The Devon town of Bideford has decided to change welcome signs referring to it as the ‘Little White Town’ amid complaints of racism.
Bideford has been known as the ‘Little White Town’ for more than 150 years after author Charles Kingsley coined the phrase in reference to its large number of white buildings.
But in recent years concerns have been expressed that there is a racist undertone to the title and it should be scrapped from all the signs around the North Devon town.
According to a survey on the issue, 69% were in favour of keeping the name while 31% thought it should change.
But at a recent meeting, Bideford Town Council voted to change the signposts to remove any suggestion of racism.
Local councillor Dermot McGeough had tabled a motion saying: "Following a number of complaints from parishioners, I propose that the words 'Little White Town' are removed from all signs within the town and at the town entrances."
While some members described the suggestion as 'political correctness gone mad', it was agreed that the signposts will be changed.
They will now include Charles Kingsley’s name to add context to the phrase, and will read: “Charles Kingsley's ‘Little white town’ (1855)”.
Writing about the debate in a local newspaper column councillor Peter Christie said: "The town council discussed an unusual motion last week.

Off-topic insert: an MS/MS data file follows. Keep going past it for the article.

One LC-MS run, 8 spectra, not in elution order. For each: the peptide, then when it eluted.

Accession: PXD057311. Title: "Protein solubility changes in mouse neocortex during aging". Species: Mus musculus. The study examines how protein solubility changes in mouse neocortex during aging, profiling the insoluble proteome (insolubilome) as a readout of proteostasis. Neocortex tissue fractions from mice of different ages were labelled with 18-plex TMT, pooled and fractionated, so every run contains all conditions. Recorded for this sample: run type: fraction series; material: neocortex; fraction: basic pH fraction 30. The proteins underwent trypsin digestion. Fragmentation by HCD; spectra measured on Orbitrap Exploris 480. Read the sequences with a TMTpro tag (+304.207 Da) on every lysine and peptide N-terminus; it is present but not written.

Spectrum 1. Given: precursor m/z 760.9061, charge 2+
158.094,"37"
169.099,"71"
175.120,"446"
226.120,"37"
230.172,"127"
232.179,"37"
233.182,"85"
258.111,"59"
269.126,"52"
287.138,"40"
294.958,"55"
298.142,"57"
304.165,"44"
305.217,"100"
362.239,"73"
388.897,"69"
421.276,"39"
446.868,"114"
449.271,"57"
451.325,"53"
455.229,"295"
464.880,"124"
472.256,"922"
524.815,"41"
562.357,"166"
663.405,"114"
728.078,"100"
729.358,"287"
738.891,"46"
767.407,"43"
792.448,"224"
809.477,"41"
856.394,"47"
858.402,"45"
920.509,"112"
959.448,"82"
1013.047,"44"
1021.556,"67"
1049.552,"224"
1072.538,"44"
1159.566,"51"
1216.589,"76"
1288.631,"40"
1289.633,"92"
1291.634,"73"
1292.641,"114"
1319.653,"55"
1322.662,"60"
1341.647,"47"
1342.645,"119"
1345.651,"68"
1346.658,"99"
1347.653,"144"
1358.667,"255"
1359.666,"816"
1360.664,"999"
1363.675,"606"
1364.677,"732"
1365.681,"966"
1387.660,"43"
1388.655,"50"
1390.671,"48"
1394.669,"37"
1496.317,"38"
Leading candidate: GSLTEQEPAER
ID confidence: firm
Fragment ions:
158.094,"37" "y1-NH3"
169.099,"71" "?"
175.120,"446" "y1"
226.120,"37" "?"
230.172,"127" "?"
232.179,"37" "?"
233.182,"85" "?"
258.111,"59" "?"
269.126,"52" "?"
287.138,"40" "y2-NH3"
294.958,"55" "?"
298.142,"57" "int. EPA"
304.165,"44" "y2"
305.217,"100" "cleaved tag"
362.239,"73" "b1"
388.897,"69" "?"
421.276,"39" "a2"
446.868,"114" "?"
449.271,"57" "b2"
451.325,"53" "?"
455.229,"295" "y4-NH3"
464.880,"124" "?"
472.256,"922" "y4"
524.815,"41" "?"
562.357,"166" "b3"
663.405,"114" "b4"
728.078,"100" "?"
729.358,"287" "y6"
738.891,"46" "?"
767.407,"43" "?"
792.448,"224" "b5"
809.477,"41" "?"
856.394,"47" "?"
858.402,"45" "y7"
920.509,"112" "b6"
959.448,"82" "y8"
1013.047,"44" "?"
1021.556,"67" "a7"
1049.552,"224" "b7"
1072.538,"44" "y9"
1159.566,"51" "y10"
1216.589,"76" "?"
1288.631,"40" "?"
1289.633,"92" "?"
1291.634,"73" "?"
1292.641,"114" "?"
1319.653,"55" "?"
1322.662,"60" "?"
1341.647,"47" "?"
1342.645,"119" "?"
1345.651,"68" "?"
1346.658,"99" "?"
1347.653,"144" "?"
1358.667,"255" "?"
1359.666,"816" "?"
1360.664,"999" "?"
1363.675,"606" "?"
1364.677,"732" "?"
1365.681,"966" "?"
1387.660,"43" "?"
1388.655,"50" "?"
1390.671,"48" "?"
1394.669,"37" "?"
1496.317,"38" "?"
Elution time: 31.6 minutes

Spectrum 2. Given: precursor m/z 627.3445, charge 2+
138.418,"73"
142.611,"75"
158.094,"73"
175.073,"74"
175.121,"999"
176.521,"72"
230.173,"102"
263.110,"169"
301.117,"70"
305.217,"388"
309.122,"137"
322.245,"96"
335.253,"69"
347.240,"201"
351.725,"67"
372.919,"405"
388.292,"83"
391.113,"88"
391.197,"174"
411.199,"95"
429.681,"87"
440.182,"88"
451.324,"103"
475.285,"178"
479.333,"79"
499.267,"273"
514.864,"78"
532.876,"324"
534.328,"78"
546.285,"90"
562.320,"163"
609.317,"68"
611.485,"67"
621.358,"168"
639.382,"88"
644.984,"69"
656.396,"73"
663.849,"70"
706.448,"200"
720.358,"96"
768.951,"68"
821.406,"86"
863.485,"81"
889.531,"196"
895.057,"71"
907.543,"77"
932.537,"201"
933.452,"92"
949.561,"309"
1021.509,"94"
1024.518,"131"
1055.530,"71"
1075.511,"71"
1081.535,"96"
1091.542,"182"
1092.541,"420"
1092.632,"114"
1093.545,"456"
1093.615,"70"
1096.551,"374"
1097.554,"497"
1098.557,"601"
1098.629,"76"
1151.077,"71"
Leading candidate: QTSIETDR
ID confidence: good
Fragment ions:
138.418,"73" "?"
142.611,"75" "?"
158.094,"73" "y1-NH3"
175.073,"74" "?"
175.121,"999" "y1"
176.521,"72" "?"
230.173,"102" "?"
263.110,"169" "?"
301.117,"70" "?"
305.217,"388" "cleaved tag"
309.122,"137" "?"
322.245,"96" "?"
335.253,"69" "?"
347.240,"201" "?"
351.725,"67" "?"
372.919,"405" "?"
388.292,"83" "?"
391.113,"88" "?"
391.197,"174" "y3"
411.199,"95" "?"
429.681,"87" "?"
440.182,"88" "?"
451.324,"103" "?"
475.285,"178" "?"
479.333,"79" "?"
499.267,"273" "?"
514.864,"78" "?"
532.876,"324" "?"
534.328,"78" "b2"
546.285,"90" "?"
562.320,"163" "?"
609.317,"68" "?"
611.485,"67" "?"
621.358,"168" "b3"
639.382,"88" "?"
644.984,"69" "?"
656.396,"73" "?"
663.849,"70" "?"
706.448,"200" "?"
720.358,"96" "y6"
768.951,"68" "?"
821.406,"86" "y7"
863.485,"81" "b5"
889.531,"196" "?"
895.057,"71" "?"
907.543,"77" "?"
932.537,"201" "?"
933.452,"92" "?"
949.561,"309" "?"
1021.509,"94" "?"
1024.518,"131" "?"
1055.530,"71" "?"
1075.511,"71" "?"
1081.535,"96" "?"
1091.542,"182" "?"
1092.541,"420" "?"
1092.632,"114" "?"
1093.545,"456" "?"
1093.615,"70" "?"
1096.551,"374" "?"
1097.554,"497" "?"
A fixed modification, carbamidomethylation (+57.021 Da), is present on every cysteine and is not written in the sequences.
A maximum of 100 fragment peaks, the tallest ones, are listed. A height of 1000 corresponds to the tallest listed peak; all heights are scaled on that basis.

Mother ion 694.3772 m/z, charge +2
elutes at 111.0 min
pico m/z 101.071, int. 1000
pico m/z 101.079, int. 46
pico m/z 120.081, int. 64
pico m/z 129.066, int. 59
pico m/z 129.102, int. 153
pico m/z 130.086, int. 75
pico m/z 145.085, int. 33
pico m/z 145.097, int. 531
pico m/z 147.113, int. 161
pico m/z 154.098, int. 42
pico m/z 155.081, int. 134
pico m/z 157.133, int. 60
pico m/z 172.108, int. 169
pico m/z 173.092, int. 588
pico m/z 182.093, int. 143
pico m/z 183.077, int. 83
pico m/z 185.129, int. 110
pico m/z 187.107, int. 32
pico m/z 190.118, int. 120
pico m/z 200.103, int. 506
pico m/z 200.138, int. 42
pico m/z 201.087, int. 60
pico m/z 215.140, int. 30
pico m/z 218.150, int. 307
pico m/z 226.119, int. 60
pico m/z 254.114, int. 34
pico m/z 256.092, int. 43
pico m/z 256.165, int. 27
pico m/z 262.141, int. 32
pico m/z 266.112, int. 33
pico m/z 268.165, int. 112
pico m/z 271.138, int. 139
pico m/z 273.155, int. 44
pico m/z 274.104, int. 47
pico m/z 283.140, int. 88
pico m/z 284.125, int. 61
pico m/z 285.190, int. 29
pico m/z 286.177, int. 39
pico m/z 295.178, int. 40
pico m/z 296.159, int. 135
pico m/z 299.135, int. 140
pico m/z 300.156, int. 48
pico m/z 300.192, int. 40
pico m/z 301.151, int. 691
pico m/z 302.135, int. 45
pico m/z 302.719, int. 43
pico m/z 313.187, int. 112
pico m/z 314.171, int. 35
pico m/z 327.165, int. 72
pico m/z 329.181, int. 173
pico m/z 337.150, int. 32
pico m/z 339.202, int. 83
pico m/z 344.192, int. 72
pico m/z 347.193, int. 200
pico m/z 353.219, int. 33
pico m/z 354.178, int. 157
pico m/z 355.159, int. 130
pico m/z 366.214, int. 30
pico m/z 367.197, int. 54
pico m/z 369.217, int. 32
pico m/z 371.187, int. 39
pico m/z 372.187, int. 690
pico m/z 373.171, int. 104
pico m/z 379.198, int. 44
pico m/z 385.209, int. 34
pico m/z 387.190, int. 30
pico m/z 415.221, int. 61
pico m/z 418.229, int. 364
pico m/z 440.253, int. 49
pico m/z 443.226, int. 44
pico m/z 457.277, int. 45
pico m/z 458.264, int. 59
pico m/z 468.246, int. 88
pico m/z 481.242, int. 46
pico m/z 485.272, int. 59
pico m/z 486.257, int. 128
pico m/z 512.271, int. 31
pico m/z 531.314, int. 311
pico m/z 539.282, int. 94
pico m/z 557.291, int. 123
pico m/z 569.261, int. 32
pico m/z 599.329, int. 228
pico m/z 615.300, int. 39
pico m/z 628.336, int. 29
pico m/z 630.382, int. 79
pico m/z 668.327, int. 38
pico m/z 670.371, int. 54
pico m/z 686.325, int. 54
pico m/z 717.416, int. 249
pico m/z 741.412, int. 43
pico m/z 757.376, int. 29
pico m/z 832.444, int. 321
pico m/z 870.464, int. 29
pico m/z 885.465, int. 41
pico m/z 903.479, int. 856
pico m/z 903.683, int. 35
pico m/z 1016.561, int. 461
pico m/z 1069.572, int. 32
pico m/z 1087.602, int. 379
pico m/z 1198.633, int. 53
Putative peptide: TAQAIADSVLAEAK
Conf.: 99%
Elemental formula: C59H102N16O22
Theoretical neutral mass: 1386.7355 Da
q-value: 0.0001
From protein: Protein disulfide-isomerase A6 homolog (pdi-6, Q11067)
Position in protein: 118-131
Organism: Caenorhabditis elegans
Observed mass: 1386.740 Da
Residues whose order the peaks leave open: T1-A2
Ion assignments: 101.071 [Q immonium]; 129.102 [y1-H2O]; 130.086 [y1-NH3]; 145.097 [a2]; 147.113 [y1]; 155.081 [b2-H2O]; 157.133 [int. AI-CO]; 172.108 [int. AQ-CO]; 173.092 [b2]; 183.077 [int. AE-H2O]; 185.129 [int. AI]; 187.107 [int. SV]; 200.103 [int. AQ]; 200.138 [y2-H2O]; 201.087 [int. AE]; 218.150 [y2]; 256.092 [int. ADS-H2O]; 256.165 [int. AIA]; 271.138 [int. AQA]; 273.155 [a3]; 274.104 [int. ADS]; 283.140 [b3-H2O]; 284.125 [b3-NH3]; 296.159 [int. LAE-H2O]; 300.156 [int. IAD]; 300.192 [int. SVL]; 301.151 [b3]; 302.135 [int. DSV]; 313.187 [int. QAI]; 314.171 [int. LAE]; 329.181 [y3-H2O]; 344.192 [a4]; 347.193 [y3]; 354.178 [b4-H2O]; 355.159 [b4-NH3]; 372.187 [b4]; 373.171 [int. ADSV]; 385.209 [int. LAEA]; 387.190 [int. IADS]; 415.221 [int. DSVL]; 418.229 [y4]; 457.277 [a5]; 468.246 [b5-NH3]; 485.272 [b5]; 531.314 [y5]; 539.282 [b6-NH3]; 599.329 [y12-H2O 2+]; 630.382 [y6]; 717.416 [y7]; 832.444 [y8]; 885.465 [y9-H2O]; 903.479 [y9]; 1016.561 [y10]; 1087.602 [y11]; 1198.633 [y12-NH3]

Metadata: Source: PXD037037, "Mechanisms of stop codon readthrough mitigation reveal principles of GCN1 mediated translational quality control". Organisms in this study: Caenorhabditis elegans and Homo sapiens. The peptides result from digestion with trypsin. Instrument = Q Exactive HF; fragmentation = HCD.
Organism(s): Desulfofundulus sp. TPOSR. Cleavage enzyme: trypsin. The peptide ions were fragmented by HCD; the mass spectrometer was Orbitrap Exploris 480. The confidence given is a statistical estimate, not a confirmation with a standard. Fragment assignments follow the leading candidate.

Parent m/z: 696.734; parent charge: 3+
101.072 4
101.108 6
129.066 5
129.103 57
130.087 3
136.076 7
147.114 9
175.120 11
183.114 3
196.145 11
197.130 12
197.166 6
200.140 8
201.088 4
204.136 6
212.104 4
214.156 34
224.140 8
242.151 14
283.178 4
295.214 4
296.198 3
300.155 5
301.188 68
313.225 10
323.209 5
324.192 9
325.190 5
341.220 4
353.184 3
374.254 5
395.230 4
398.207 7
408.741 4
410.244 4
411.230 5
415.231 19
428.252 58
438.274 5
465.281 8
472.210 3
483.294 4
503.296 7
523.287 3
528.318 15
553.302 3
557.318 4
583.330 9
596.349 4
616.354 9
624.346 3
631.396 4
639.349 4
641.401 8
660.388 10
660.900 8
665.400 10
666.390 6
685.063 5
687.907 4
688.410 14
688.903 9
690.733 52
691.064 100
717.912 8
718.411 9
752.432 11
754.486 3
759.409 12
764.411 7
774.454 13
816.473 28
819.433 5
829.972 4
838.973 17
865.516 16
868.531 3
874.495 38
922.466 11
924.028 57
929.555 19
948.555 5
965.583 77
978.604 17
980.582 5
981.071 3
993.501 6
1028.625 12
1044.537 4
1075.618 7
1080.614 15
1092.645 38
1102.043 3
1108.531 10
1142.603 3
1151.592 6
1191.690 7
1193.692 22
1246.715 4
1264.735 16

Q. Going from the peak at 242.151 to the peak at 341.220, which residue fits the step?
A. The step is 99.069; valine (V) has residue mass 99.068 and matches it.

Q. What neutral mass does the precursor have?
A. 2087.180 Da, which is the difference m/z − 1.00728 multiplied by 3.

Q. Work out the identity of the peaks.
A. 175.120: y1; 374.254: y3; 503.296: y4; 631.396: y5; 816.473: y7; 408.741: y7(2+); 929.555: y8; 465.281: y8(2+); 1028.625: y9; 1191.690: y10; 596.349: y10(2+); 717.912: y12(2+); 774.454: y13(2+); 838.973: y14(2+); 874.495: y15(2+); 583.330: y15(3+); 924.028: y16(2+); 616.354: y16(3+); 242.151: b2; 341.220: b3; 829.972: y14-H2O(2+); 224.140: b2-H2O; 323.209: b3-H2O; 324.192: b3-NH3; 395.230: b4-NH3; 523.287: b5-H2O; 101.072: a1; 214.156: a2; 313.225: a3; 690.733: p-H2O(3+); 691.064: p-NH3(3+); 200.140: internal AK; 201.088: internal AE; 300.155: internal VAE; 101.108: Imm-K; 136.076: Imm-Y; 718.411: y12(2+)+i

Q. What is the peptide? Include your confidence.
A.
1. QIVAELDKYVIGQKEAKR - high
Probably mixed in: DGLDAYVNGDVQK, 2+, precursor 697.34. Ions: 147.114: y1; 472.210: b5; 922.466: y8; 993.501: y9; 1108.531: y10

“Councillor Dermot McGeough wanted to remove the words 'Little white town' from the road signs at the entrances to the town following 'a number of complaints'.
"Needless to say this generated a lot of debate with Doug Bushby speaking for many when he reckoned it was 'political correctness gone mad' and Trevor Johns saying many Bidefordians he talked to were horrified at this suggestion.
"Peter Lawrence didn't want to cause any offence but did wonder where this might lead asking if 'Bideford Black' paint should be renamed 'Bideford Slightly Dark'?
"Kay Corffe wanted to respect peoples' feelings and thus supported Joel Herron's suggestion to change the wording to 'Charles Kingsley's “Little white town” (1855)' which would put the phrase into context.
"Councillor McGeough agreed to this change and when it came to the vote this was the way the council went."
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